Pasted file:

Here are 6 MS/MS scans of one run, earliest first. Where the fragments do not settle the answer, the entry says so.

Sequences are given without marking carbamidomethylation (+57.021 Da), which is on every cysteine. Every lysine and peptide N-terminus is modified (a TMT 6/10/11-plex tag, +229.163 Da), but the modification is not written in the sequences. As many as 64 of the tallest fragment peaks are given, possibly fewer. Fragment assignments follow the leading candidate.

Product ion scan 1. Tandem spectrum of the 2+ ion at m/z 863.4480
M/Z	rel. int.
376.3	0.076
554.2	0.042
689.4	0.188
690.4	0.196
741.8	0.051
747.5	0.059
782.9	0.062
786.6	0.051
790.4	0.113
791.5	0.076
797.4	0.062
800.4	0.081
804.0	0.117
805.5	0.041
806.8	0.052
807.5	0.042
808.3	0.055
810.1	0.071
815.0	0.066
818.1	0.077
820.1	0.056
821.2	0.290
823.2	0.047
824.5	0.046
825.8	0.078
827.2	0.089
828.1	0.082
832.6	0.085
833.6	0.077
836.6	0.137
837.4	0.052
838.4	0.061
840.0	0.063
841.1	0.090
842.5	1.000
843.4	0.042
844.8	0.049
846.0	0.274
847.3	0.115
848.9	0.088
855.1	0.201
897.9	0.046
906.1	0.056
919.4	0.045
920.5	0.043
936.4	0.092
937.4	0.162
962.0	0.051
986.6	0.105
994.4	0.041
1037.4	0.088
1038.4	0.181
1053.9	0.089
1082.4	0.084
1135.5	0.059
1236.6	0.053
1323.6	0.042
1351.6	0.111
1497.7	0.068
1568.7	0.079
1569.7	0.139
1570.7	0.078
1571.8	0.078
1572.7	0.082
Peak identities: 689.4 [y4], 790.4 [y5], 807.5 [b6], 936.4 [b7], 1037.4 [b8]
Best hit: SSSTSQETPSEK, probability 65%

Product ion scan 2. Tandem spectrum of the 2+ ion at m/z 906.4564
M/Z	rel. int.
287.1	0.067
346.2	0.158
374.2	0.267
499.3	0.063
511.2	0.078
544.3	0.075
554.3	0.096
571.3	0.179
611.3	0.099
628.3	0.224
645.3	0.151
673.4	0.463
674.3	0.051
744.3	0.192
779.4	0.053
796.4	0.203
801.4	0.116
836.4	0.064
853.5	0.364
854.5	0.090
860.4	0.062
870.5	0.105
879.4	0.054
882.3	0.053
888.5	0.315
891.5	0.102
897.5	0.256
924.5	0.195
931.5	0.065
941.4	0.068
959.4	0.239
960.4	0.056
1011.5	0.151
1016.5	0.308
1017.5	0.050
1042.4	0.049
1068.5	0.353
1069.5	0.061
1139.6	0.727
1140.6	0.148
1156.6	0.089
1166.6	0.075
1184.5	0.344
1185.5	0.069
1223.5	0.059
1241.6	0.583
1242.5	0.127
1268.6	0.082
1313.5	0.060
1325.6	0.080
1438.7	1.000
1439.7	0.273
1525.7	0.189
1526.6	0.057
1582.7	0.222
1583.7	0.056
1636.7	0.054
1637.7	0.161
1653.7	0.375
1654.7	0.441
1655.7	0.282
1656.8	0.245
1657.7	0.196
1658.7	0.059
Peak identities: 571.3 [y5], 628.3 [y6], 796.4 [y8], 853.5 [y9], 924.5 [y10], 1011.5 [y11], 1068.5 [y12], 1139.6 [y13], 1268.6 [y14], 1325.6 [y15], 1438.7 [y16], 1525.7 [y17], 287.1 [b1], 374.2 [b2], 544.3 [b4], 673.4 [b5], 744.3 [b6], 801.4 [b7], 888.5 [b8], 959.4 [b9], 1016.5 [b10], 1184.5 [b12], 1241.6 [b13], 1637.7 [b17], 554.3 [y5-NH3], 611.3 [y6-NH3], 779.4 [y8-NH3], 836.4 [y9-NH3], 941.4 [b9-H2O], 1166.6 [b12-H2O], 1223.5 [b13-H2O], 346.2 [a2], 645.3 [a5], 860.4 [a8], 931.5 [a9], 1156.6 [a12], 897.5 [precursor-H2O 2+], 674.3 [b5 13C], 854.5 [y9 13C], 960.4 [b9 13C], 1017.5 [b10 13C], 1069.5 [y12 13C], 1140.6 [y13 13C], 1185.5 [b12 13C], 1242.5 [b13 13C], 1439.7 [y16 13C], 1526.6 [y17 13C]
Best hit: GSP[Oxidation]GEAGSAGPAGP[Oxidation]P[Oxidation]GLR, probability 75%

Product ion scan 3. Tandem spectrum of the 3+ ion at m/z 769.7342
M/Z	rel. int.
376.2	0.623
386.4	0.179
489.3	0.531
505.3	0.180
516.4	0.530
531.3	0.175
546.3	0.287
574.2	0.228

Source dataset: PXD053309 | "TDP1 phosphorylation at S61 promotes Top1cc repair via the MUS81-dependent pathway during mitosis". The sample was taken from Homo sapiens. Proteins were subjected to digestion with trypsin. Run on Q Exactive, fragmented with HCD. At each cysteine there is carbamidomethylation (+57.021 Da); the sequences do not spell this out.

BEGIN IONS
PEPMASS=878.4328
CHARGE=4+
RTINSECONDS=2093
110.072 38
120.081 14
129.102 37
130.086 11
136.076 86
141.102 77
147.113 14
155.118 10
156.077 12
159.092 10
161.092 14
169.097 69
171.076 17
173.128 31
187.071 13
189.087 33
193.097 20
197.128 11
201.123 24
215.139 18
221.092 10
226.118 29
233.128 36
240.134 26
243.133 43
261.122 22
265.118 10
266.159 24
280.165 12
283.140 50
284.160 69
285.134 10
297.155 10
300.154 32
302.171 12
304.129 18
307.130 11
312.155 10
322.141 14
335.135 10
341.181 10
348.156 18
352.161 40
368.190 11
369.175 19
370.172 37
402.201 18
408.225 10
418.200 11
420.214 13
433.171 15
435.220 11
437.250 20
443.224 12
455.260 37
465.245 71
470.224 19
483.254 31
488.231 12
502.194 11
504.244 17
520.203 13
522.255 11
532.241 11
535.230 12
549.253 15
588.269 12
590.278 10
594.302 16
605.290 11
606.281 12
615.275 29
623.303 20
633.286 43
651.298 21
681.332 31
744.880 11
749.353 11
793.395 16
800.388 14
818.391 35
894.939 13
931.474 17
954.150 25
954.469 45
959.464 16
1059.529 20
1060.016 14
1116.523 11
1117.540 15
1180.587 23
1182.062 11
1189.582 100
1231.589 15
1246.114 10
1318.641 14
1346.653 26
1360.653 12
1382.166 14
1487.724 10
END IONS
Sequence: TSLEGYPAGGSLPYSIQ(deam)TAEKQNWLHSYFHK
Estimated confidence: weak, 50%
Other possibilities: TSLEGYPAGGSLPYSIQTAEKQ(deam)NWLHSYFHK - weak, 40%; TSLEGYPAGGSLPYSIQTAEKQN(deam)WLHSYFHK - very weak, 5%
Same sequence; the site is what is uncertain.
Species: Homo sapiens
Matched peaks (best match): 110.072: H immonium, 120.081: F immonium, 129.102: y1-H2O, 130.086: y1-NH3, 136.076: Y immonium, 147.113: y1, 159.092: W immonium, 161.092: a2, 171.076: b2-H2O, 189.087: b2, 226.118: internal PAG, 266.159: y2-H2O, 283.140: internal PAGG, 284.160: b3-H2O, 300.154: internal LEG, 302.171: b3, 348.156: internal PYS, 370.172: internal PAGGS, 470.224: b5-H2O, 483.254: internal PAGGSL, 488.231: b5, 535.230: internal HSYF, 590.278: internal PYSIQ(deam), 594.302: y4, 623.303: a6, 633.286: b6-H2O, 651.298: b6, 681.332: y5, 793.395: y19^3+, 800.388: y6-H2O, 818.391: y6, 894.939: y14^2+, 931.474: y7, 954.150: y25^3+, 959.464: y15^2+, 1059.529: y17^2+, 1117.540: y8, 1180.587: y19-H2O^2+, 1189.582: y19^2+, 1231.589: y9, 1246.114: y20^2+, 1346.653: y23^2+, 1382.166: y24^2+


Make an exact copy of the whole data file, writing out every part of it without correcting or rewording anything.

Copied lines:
Here are 6 MS/MS scans of one run, earliest first. Where the fragments do not settle the answer, the entry says so.

Sequences are given without marking carbamidomethylation (+57.021 Da), which is on every cysteine. Every lysine and peptide N-terminus is modified (a TMT 6/10/11-plex tag, +229.163 Da), but the modification is not written in the sequences. As many as 64 of the tallest fragment peaks are given, possibly fewer. Fragment assignments follow the leading candidate.

Product ion scan 1. Tandem spectrum of the 2+ ion at m/z 863.4480
M/Z	rel. int.
376.3	0.076
554.2	0.042
689.4	0.188
690.4	0.196
741.8	0.051
747.5	0.059
782.9	0.062
786.6	0.051
790.4	0.113
791.5	0.076
797.4	0.062
800.4	0.081
804.0	0.117
805.5	0.041
806.8	0.052
807.5	0.042
808.3	0.055
810.1	0.071
815.0	0.066
818.1	0.077
820.1	0.056
821.2	0.290
823.2	0.047
824.5	0.046
825.8	0.078
827.2	0.089
828.1	0.082
832.6	0.085
833.6	0.077
836.6	0.137
837.4	0.052
838.4	0.061
840.0	0.063
841.1	0.090
842.5	1.000
843.4	0.042
844.8	0.049
846.0	0.274
847.3	0.115
848.9	0.088
855.1	0.201
897.9	0.046
906.1	0.056
919.4	0.045
920.5	0.043
936.4	0.092
937.4	0.162
962.0	0.051
986.6	0.105
994.4	0.041
1037.4	0.088
1038.4	0.181
1053.9	0.089
1082.4	0.084
1135.5	0.059
1236.6	0.053
1323.6	0.042
1351.6	0.111
1497.7	0.068
1568.7	0.079
1569.7	0.139
1570.7	0.078
1571.8	0.078
1572.7	0.082
Peak identities: 689.4 [y4], 790.4 [y5], 807.5 [b6], 936.4 [b7], 1037.4 [b8]
Best hit: SSSTSQETPSEK, probability 65%

Product ion scan 2. Tandem spectrum of the 2+ ion at m/z 906.4564
M/Z	rel. int.
287.1	0.067
346.2	0.158
374.2	0.267
499.3	0.063
511.2	0.078
544.3	0.075
554.3	0.096
571.3	0.179
611.3	0.099
628.3	0.224
645.3	0.151
673.4	0.463
674.3	0.051
744.3	0.192
779.4	0.053
796.4	0.203
801.4	0.116
836.4	0.064
853.5	0.364
854.5	0.090
860.4	0.062
870.5	0.105
879.4	0.054
882.3	0.053
888.5	0.315
891.5	0.102
897.5	0.256
924.5	0.195
931.5	0.065
941.4	0.068
959.4	0.239
960.4	0.056
1011.5	0.151
1016.5	0.308
1017.5	0.050
1042.4	0.049
1068.5	0.353
1069.5	0.061
1139.6	0.727
1140.6	0.148
1156.6	0.089
1166.6	0.075
1184.5	0.344
1185.5	0.069
1223.5	0.059
1241.6	0.583
1242.5	0.127
1268.6	0.082
1313.5	0.060
1325.6	0.080
1438.7	1.000
1439.7	0.273
1525.7	0.189
1526.6	0.057
1582.7	0.222
1583.7	0.056
1636.7	0.054
1637.7	0.161
1653.7	0.375
1654.7	0.441
1655.7	0.282
1656.8	0.245
1657.7	0.196
1658.7	0.059
Peak identities: 571.3 [y5], 628.3 [y6], 796.4 [y8], 853.5 [y9], 924.5 [y10], 1011.5 [y11], 1068.5 [y12], 1139.6 [y13], 1268.6 [y14], 1325.6 [y15], 1438.7 [y16], 1525.7 [y17], 287.1 [b1], 374.2 [b2], 544.3 [b4], 673.4 [b5], 744.3 [b6], 801.4 [b7], 888.5 [b8], 959.4 [b9], 1016.5 [b10], 1184.5 [b12], 1241.6 [b13], 1637.7 [b17], 554.3 [y5-NH3], 611.3 [y6-NH3], 779.4 [y8-NH3], 836.4 [y9-NH3], 941.4 [b9-H2O], 1166.6 [b12-H2O], 1223.5 [b13-H2O], 346.2 [a2], 645.3 [a5], 860.4 [a8], 931.5 [a9], 1156.6 [a12], 897.5 [precursor-H2O 2+], 674.3 [b5 13C], 854.5 [y9 13C], 960.4 [b9 13C], 1017.5 [b10 13C], 1069.5 [y12 13C], 1140.6 [y13 13C], 1185.5 [b12 13C], 1242.5 [b13 13C], 1439.7 [y16 13C], 1526.6 [y17 13C]
Best hit: GSP[Oxidation]GEAGSAGPAGP[Oxidation]P[Oxidation]GLR, probability 75%

Product ion scan 3. Tandem spectrum of the 3+ ion at m/z 769.7342
M/Z	rel. int.
376.2	0.623
386.4	0.179
489.3	0.531
505.3	0.180
516.4	0.530
531.3	0.175
546.3	0.287
574.2	0.228

Source dataset: PXD053309 | "TDP1 phosphorylation at S61 promotes Top1cc repair via the MUS81-dependent pathway during mitosis". The sample was taken from Homo sapiens. Proteins were subjected to digestion with trypsin. Run on Q Exactive, fragmented with HCD. At each cysteine there is carbamidomethylation (+57.021 Da); the sequences do not spell this out.

BEGIN IONS
PEPMASS=878.4328
CHARGE=4+
RTINSECONDS=2093
110.072 38
120.081 14
129.102 37
130.086 11
136.076 86
141.102 77
147.113 14
155.118 10
156.077 12
159.092 10
161.092 14
169.097 69
171.076 17
173.128 31
187.071 13
189.087 33
193.097 20
197.128 11
201.123 24
215.139 18
221.092 10
226.118 29
233.128 36
240.134 26
243.133 43
261.122 22
265.118 10
266.159 24
280.165 12
283.140 50
284.160 69
285.134 10
297.155 10
300.154 32
302.171 12
304.129 18
307.130 11
312.155 10
322.141 14
335.135 10
341.181 10
348.156 18
352.161 40
368.190 11
369.175 19
370.172 37
402.201 18
408.225 10
418.200 11
420.214 13
433.171 15
435.220 11
437.250 20
443.224 12
455.260 37
465.245 71
470.224 19
483.254 31
488.231 12
502.194 11
504.244 17
520.203 13
522.255 11
532.241 11
535.230 12
549.253 15
588.269 12
590.278 10
594.302 16
605.290 11
606.281 12
615.275 29
623.303 20
633.286 43
651.298 21
681.332 31
744.880 11
749.353 11
793.395 16
800.388 14
818.391 35
894.939 13
931.474 17
954.150 25
954.469 45
959.464 16
1059.529 20
1060.016 14
1116.523 11
1117.540 15
1180.587 23
1182.062 11
1189.582 100
1231.589 15
1246.114 10
1318.641 14
1346.653 26
1360.653 12
1382.166 14
1487.724 10
END IONS
Sequence: TSLEGYPAGGSLPYSIQ(deam)TAEKQNWLHSYFHK
Estimated confidence: weak, 50%
Other possibilities: TSLEGYPAGGSLPYSIQTAEKQ(deam)NWLHSYFHK - weak, 40%; TSLEGYPAGGSLPYSIQTAEKQN(deam)WLHSYFHK - very weak, 5%
Same sequence; the site is what is uncertain.
Species: Homo sapiens
Matched peaks (best match): 110.072: H immonium, 120.081: F immonium, 129.102: y1-H2O, 130.086: y1-NH3, 136.076: Y immonium, 147.113: y1, 159.092: W immonium, 161.092: a2, 171.076: b2-H2O, 189.087: b2, 226.118: internal PAG, 266.159: y2-H2O, 283.140: internal PAGG, 284.160: b3-H2O, 300.154: internal LEG, 302.171: b3, 348.156: internal PYS, 370.172: internal PAGGS, 470.224: b5-H2O, 483.254: internal PAGGSL, 488.231: b5, 535.230: internal HSYF, 590.278: internal PYSIQ(deam), 594.302: y4, 623.303: a6, 633.286: b6-H2O, 651.298: b6, 681.332: y5, 793.395: y19^3+, 800.388: y6-H2O, 818.391: y6, 894.939: y14^2+, 931.474: y7, 954.150: y25^3+, 959.464: y15^2+, 1059.529: y17^2+, 1117.540: y8, 1180.587: y19-H2O^2+, 1189.582: y19^2+, 1231.589: y9, 1246.114: y20^2+, 1346.653: y23^2+, 1382.166: y24^2+